Friday, November 2, 2007

Dr. Shintani's Spicy Tofu Nuggets

This is an EASY and flavorful entree that is also very versatile. In Sherry's and my opinion it was definitely one of the enlightening hits at the Shintani workshop on Oct. 13. Dr. Diane graciously obtained permission for me to print it. Once you get the method down it will be a snap for you to change the spices to suit the dish you are making and your tastes.

Note: My high techno-savvy brother-in-law taught me that the easiest way to print out these recipes from the blog is Cut and Paste it. That is, first, highlight it, hit the Cut button under Edit at the top of the screen, close down the site, go into the Word program and hit Paste under Edit.

Spicy Tofu Nuggets
Adapted from Dr. Shintani’s diet books

1 block firm or extra-firm tofu
¼ c. flour, whole wheat or white, mixed with 1 tsp. Spike and other spices, e.g., 1 tsp. tumeric
2 tsp. canola or olive oil
1 tsp. sesame oil

1 –2 tsp. shoyu or Bragg’s liquid aminos (health food store)
2 tsp. nutritional yeast (health food store, optional, but good, can be bought in bulk at Down to Earth)
1 tsp. low salt furikake

Tofu is a plant based product. All plant based products have to be browned on a slightly lower heat than any meat. Best never to use high heat unless used briefly. It will take a bit longer so you need to watch the pan.

Drain tofu thoroughly and wrap in a paper towel or dish towel to absorb excess water. Cut tofu into 1 inch blocks. Dredge each tofu cube individually in the flour mixture. Keep dry. Heat a nonstick pan with a thin film of both oils on Medium heat. Place the cubes in the pan. Sprinkle the cubes with the shoyu or Bragg's. Brown tofu gently on all sides on Medium heat. A High heat may scorch the tofu.

Add the nutritional yeast and the furikake. Toss to coat evenly. Can deglaze the pan with 2 tsp. of water or broth so that the nuggets are a bit moist or leave dry according to your preference.

You can serve the nuggets with a dipping sauce or as is. A simple dipping sauce would be equal parts shoyu and sesame oil with a light sprinkle of shichimi togarashi or cayenne. Save any leftovers to be used in soups, stews, sandwiches, spaghetti, chili, etc., either whole or broken up.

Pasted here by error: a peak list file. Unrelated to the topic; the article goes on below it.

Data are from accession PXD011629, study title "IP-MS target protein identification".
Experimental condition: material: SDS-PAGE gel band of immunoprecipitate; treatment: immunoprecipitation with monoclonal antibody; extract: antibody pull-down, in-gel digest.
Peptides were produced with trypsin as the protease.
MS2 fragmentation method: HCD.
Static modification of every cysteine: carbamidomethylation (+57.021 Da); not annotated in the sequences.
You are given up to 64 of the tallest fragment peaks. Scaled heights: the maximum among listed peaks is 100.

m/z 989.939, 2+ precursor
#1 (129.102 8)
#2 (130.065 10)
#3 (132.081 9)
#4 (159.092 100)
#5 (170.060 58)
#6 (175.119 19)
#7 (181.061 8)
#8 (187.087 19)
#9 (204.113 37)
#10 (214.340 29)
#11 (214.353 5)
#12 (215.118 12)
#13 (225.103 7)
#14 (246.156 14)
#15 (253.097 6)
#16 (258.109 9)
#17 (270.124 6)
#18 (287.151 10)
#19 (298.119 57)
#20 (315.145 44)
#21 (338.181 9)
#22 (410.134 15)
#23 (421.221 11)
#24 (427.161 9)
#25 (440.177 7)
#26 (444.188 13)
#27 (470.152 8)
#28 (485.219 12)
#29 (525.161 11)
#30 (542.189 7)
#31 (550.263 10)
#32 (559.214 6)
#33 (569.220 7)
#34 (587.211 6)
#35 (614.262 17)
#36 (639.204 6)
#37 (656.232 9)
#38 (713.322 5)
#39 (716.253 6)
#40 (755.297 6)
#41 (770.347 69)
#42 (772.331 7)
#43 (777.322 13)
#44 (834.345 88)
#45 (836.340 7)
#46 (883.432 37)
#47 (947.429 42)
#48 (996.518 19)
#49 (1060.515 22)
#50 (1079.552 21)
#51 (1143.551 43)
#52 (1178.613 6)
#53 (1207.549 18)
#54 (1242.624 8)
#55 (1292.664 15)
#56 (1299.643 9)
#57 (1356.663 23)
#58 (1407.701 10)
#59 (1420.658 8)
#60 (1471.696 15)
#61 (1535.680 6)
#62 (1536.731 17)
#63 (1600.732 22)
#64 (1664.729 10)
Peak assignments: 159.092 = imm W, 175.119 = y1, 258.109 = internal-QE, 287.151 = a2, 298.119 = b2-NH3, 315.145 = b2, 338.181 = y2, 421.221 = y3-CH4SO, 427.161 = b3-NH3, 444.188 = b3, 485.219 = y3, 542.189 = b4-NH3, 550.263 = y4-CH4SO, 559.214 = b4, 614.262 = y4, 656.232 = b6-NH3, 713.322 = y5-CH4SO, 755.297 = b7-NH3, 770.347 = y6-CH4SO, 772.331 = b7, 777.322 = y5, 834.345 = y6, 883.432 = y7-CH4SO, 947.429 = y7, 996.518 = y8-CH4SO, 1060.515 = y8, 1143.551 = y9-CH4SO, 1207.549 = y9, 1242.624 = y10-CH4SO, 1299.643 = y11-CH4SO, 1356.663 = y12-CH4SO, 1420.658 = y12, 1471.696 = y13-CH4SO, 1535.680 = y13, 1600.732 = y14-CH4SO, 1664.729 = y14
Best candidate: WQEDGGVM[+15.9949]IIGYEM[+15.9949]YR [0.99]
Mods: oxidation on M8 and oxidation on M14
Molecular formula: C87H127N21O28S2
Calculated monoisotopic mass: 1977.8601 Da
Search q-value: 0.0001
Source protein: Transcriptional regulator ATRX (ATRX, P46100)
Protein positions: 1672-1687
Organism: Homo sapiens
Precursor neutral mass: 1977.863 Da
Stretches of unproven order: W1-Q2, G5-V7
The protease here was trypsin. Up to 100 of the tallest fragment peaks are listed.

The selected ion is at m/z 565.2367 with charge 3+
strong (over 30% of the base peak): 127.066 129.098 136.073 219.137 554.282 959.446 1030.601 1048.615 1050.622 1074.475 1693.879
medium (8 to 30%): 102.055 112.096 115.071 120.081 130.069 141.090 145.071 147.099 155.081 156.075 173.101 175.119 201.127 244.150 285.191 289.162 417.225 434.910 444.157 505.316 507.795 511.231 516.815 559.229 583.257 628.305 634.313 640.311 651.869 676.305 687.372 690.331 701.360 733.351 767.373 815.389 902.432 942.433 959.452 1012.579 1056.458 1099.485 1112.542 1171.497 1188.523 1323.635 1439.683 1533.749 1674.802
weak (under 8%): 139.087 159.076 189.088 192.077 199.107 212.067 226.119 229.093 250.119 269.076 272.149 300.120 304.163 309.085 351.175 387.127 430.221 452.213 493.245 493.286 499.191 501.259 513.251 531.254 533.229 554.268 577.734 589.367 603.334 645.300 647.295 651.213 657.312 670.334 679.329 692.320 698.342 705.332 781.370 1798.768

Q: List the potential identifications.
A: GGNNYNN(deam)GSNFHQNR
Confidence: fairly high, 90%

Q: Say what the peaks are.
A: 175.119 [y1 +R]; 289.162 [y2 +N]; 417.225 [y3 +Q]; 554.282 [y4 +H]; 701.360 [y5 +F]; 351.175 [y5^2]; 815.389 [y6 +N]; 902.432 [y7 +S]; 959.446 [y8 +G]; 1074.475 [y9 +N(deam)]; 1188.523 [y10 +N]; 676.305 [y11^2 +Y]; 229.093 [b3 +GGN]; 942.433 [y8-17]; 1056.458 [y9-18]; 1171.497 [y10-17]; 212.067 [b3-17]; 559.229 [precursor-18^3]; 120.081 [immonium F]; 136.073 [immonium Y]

You could also cut the tofu into slabs like tofu steaks and prepare the same way as the cubes. My friend, Wanda, reported that the spicy tofu works well in long strips in a Vegetarian Spring Roll.

Serve with brown rice. Soak raw rice at least 4 hours for the best consistency prior to cooking. Cook in rice cooker with slightly more water than indicated on the correct water level on the rice cooker pot. Fluff the rice with a nonstick rice paddle prior to serving.


Anonymous said...

Hi Auntie!

Glad you're writing again. I'm not a fan of tofu, but the picture does look pretty yummy. Almost like seasoned potatoes...

About Dr. Shintani's diet--what about citrus? Diana doesn't eat or drink foods with lots of citrus. Her acupuncturist says they're 'dampening' and are hard to digest. Anything like that with the Dr. Shintani diet?


P.S. We are enjoying having your daughter visit with us this weekend. Wish you were here, too!

foodiewahine said...

Dear Marian,
I agree. I'm sure you could make this dish by cutting the potatoes into a small dice so it cooks faster. Then, leave out the flour and furikake. It would probably make a good side dish, like hash browns.

No, the Shintani diet doesn't say anything specifically about citrus, as far as I've read. I have heard that traditional Chinese medicine does not believe in drinking oj during a cold, probably for the same reasons as Diana's accupuncturist suggested.

So good of you and your family to host Sami!
Aunty foodiewahine